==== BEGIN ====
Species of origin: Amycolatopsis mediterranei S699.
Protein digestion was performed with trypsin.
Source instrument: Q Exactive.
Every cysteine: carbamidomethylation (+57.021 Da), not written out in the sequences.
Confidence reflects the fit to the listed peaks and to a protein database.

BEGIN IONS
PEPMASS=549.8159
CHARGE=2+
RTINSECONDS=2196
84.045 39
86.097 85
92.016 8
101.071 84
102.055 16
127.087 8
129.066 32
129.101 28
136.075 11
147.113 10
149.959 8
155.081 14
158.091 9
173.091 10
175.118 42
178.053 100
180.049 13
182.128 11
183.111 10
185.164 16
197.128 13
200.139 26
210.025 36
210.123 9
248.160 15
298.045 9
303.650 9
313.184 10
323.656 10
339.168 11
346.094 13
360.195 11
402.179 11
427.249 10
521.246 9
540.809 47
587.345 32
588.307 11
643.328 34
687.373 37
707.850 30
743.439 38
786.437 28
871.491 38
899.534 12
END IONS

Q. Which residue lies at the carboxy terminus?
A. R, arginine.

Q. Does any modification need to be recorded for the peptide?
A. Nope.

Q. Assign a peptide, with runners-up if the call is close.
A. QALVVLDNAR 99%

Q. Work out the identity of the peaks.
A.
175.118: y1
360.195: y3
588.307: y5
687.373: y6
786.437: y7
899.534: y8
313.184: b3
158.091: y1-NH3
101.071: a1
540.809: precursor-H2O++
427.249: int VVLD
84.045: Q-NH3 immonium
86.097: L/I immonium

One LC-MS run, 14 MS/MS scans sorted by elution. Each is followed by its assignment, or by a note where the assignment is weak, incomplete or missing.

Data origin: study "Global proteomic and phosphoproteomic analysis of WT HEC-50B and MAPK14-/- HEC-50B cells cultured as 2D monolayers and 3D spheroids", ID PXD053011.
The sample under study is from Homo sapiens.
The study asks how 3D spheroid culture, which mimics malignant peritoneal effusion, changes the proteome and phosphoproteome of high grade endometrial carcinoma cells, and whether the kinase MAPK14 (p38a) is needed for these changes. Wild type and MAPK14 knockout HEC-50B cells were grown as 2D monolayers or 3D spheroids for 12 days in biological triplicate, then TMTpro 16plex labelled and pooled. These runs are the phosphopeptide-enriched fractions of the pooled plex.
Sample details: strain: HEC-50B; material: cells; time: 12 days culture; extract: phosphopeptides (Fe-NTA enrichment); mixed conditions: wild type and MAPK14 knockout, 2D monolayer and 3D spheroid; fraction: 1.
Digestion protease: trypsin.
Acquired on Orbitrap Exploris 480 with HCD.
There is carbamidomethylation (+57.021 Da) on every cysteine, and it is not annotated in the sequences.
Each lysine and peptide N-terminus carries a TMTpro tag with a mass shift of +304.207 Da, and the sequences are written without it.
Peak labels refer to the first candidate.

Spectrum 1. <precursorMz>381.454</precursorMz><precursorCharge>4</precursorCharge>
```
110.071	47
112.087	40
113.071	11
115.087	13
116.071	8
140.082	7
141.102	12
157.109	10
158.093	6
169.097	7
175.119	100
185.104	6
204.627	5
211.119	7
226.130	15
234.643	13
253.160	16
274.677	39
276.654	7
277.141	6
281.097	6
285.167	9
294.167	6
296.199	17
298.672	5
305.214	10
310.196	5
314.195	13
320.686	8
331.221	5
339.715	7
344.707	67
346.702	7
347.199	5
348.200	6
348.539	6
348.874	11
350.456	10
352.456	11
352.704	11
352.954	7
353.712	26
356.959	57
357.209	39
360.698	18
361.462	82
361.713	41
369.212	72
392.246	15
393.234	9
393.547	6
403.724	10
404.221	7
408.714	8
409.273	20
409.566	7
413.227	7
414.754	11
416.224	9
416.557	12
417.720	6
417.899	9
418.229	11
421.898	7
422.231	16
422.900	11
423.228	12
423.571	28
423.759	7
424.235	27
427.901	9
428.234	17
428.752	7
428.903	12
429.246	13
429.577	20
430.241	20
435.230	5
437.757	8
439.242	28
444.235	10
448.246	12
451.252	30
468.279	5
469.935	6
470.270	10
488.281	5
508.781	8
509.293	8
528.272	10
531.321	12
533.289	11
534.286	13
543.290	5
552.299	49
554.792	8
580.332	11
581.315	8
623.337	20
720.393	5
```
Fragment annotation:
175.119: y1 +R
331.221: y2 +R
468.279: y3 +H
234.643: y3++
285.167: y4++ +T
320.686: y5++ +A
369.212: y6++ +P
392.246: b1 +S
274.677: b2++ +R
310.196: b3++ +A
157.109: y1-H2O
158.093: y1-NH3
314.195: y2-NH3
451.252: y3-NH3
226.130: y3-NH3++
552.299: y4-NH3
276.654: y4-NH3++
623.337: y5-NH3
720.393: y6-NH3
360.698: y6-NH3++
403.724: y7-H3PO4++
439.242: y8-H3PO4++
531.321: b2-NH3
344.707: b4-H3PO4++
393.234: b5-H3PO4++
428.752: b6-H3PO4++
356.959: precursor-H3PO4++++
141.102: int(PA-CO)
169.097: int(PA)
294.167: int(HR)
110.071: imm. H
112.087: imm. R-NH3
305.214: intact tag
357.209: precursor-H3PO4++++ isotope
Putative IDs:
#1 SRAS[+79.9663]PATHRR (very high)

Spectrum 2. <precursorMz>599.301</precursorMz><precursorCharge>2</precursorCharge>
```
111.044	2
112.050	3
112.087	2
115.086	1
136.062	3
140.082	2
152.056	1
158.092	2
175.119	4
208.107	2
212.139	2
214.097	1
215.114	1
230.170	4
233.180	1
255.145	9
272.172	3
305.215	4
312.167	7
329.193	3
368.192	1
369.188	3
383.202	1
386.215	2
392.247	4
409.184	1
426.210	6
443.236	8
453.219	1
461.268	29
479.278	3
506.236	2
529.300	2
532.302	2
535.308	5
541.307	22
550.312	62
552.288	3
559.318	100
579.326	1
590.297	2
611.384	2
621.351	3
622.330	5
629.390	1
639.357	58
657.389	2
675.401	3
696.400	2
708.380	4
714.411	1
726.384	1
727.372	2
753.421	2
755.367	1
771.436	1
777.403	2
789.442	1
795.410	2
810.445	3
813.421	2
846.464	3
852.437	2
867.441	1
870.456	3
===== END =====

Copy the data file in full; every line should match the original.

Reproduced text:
Species of origin: Amycolatopsis mediterranei S699.
Protein digestion was performed with trypsin.
Source instrument: Q Exactive.
Every cysteine: carbamidomethylation (+57.021 Da), not written out in the sequences.
Confidence reflects the fit to the listed peaks and to a protein database.

BEGIN IONS
PEPMASS=549.8159
CHARGE=2+
RTINSECONDS=2196
84.045 39
86.097 85
92.016 8
101.071 84
102.055 16
127.087 8
129.066 32
129.101 28
136.075 11
147.113 10
149.959 8
155.081 14
158.091 9
173.091 10
175.118 42
178.053 100
180.049 13
182.128 11
183.111 10
185.164 16
197.128 13
200.139 26
210.025 36
210.123 9
248.160 15
298.045 9
303.650 9
313.184 10
323.656 10
339.168 11
346.094 13
360.195 11
402.179 11
427.249 10
521.246 9
540.809 47
587.345 32
588.307 11
643.328 34
687.373 37
707.850 30
743.439 38
786.437 28
871.491 38
899.534 12
END IONS

Q. Which residue lies at the carboxy terminus?
A. R, arginine.

Q. Does any modification need to be recorded for the peptide?
A. Nope.

Q. Assign a peptide, with runners-up if the call is close.
A. QALVVLDNAR 99%

Q. Work out the identity of the peaks.
A.
175.118: y1
360.195: y3
588.307: y5
687.373: y6
786.437: y7
899.534: y8
313.184: b3
158.091: y1-NH3
101.071: a1
540.809: precursor-H2O++
427.249: int VVLD
84.045: Q-NH3 immonium
86.097: L/I immonium

One LC-MS run, 14 MS/MS scans sorted by elution. Each is followed by its assignment, or by a note where the assignment is weak, incomplete or missing.

Data origin: study "Global proteomic and phosphoproteomic analysis of WT HEC-50B and MAPK14-/- HEC-50B cells cultured as 2D monolayers and 3D spheroids", ID PXD053011.
The sample under study is from Homo sapiens.
The study asks how 3D spheroid culture, which mimics malignant peritoneal effusion, changes the proteome and phosphoproteome of high grade endometrial carcinoma cells, and whether the kinase MAPK14 (p38a) is needed for these changes. Wild type and MAPK14 knockout HEC-50B cells were grown as 2D monolayers or 3D spheroids for 12 days in biological triplicate, then TMTpro 16plex labelled and pooled. These runs are the phosphopeptide-enriched fractions of the pooled plex.
Sample details: strain: HEC-50B; material: cells; time: 12 days culture; extract: phosphopeptides (Fe-NTA enrichment); mixed conditions: wild type and MAPK14 knockout, 2D monolayer and 3D spheroid; fraction: 1.
Digestion protease: trypsin.
Acquired on Orbitrap Exploris 480 with HCD.
There is carbamidomethylation (+57.021 Da) on every cysteine, and it is not annotated in the sequences.
Each lysine and peptide N-terminus carries a TMTpro tag with a mass shift of +304.207 Da, and the sequences are written without it.
Peak labels refer to the first candidate.

Spectrum 1. <precursorMz>381.454</precursorMz><precursorCharge>4</precursorCharge>
```
110.071	47
112.087	40
113.071	11
115.087	13
116.071	8
140.082	7
141.102	12
157.109	10
158.093	6
169.097	7
175.119	100
185.104	6
204.627	5
211.119	7
226.130	15
234.643	13
253.160	16
274.677	39
276.654	7
277.141	6
281.097	6
285.167	9
294.167	6
296.199	17
298.672	5
305.214	10
310.196	5
314.195	13
320.686	8
331.221	5
339.715	7
344.707	67
346.702	7
347.199	5
348.200	6
348.539	6
348.874	11
350.456	10
352.456	11
352.704	11
352.954	7
353.712	26
356.959	57
357.209	39
360.698	18
361.462	82
361.713	41
369.212	72
392.246	15
393.234	9
393.547	6
403.724	10
404.221	7
408.714	8
409.273	20
409.566	7
413.227	7
414.754	11
416.224	9
416.557	12
417.720	6
417.899	9
418.229	11
421.898	7
422.231	16
422.900	11
423.228	12
423.571	28
423.759	7
424.235	27
427.901	9
428.234	17
428.752	7
428.903	12
429.246	13
429.577	20
430.241	20
435.230	5
437.757	8
439.242	28
444.235	10
448.246	12
451.252	30
468.279	5
469.935	6
470.270	10
488.281	5
508.781	8
509.293	8
528.272	10
531.321	12
533.289	11
534.286	13
543.290	5
552.299	49
554.792	8
580.332	11
581.315	8
623.337	20
720.393	5
```
Fragment annotation:
175.119: y1 +R
331.221: y2 +R
468.279: y3 +H
234.643: y3++
285.167: y4++ +T
320.686: y5++ +A
369.212: y6++ +P
392.246: b1 +S
274.677: b2++ +R
310.196: b3++ +A
157.109: y1-H2O
158.093: y1-NH3
314.195: y2-NH3
451.252: y3-NH3
226.130: y3-NH3++
552.299: y4-NH3
276.654: y4-NH3++
623.337: y5-NH3
720.393: y6-NH3
360.698: y6-NH3++
403.724: y7-H3PO4++
439.242: y8-H3PO4++
531.321: b2-NH3
344.707: b4-H3PO4++
393.234: b5-H3PO4++
428.752: b6-H3PO4++
356.959: precursor-H3PO4++++
141.102: int(PA-CO)
169.097: int(PA)
294.167: int(HR)
110.071: imm. H
112.087: imm. R-NH3
305.214: intact tag
357.209: precursor-H3PO4++++ isotope
Putative IDs:
#1 SRAS[+79.9663]PATHRR (very high)

Spectrum 2. <precursorMz>599.301</precursorMz><precursorCharge>2</precursorCharge>
```
111.044	2
112.050	3
112.087	2
115.086	1
136.062	3
140.082	2
152.056	1
158.092	2
175.119	4
208.107	2
212.139	2
214.097	1
215.114	1
230.170	4
233.180	1
255.145	9
272.172	3
305.215	4
312.167	7
329.193	3
368.192	1
369.188	3
383.202	1
386.215	2
392.247	4
409.184	1
426.210	6
443.236	8
453.219	1
461.268	29
479.278	3
506.236	2
529.300	2
532.302	2
535.308	5
541.307	22
550.312	62
552.288	3
559.318	100
579.326	1
590.297	2
611.384	2
621.351	3
622.330	5
629.390	1
639.357	58
657.389	2
675.401	3
696.400	2
708.380	4
714.411	1
726.384	1
727.372	2
753.421	2
755.367	1
771.436	1
777.403	2
789.442	1
795.410	2
810.445	3
813.421	2
846.464	3
852.437	2
867.441	1
870.456	3